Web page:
Sightron SIII 1-7×24
Last year I wrote a review of the Swarovski Z6i 1-6×24 BRT riflescope and gave it the title of the best 3 gun scope in the world. I now have to clarify that title just a little. The Swarovski retails for $2500 and is worth every penny if you need the best; so it’s the best 3 gun riflescope at any price. The Sightron SIII 1-7×24 is easily the best 3 gun scope or 1x variable scope in the world for under $1000 dollars. It’s probably the best for under $1500, but I haven’t tried some of the newest offerings that have come in around $1500. The good news is that the Sightron 1-7 can be bought for well under $1000. In fact, at the time of this writing, Optics Planet has it for $689 with free shipping.
The Sightron 1-7 pros are that it has glass equal to scopes that cost over $2000, great field of view, excellent eye relief, tracks like a target scope, has tool-less re-settable turrets, 30mm tube, over 100 MOA adjustment, true 1x, an amazing power range, fantastic warranty, and is more than fairly priced. The cons are the current lack of reticle options and the illumination not being sunlight illumination.
The Sightron 1-7×24 IR4A features Sightron’s Zact 7 fully multi-coated precision ground lenses and is exceptionally bright and crystal clear. After hours of comparison in many different lighting situations, I concluded that the glass is on par with the Swarovski Z6i 1-6. Because I was sure that no one would believe me when I made this claim, I sought some outside help. Both the Sightron 1-7×24 and the Swarovski Z6 1-6×24 were tested on a collimator. In case you’re not familiar with these, collimators are a very expensive optical instrument used by laboratories that can measure resolution, tracking, reticles, and light transmission in microscopes, riflescopes, imagers, etc. The test results showed the two scopes to be very comparable in all aspects. If you want the technical details, read on, otherwise skip down to FIELD OF VIEW section below.
The industry standard for resolution measurements goes back to the 1951 USAF resolution test chart which was established by the U.S. Air Force. In this case, for resolution, the lower the number the better. The Sightron 1-7×24 scored a 6.3 on high magnification and 15.7 on low magnification. The Swarovski Z6 1-6×24 scored a 5.7 on high magnification and 20.9 on low magnification. It’s important to note that different collimators will give slightly different results and also that the results are also somewhat subject to the technicians own eyes. In this case, both scopes were compared at the same time on the same collimator by the same technician. The results are very similar and both optics have fantastic resolution. Additionally, clarity to the edges and chromatic aberrations were found to be relatively the same but could vary from scope to scope. In light transmission testing, higher numbers are better. The Sightron 1-7 scored 92% total light transmission and the Swarovski 1-6 scored 90% total light transmission. Once again, you can’t compare this light transmission score against published light transmission scores from other optics manufactures, different collimator, different technician. Just know that Swarovski has some of the best in the industry for light transmission.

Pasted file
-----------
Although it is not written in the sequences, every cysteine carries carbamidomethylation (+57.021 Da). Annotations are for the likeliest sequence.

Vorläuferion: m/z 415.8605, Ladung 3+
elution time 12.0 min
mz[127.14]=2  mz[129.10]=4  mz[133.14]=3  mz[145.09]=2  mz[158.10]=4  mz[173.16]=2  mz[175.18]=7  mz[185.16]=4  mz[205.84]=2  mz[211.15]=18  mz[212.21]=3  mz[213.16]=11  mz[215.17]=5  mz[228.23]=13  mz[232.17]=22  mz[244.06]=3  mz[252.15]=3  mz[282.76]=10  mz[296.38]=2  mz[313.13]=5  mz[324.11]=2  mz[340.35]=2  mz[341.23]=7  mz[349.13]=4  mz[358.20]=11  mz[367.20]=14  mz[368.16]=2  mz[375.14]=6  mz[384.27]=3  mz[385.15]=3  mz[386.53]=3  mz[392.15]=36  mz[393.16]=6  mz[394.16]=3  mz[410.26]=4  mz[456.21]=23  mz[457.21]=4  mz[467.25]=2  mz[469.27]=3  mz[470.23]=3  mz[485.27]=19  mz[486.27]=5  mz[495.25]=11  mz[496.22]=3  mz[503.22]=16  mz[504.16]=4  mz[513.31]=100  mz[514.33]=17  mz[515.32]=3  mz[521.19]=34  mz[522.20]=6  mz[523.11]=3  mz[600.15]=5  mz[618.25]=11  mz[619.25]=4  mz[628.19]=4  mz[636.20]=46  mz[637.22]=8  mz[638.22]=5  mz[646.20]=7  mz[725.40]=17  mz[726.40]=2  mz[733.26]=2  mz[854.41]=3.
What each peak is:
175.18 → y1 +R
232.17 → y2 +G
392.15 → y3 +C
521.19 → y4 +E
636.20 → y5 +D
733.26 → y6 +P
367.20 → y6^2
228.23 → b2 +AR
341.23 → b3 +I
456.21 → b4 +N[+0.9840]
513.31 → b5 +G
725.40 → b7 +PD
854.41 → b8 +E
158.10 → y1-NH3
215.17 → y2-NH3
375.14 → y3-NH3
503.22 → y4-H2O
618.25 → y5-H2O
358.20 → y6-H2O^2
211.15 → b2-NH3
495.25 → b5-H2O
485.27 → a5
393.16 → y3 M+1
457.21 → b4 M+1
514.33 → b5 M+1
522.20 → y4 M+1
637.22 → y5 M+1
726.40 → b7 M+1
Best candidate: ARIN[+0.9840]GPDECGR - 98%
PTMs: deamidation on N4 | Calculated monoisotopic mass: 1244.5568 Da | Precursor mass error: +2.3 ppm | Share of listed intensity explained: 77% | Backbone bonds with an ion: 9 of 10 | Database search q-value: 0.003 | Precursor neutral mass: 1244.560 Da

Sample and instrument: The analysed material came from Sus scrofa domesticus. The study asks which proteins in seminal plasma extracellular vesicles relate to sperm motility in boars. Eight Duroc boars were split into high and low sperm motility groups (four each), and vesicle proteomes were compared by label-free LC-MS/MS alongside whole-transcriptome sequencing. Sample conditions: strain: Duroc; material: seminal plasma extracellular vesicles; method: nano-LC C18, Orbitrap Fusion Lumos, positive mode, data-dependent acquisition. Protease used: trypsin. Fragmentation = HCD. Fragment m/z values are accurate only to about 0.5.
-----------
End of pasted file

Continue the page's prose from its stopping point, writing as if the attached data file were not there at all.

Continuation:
The collimator testing was done independent (I wasn’t present) of my own testing but was consistent with what I found; both scopes have great glass!
Field of View
While the Sightron has amazing glass that is in the same league as the Swarovski, it falls short of the Swarovski in field of view. On 1x the Sightron still has an excellent field of view with 91.9 feet at 100 yards which is as good as or better than many of the popular 1-4 scopes. The Swarovski has an industry best with 127.5. However, the Swarovski is ”feet” ahead of all other competitors not just the Sightron in this category. The Sightron’s field of view is still excellent and when looking through the scope, the FOV seems very large (not at all tube like). With the Sightron on 1x it’s easy to shoot with both eyes open.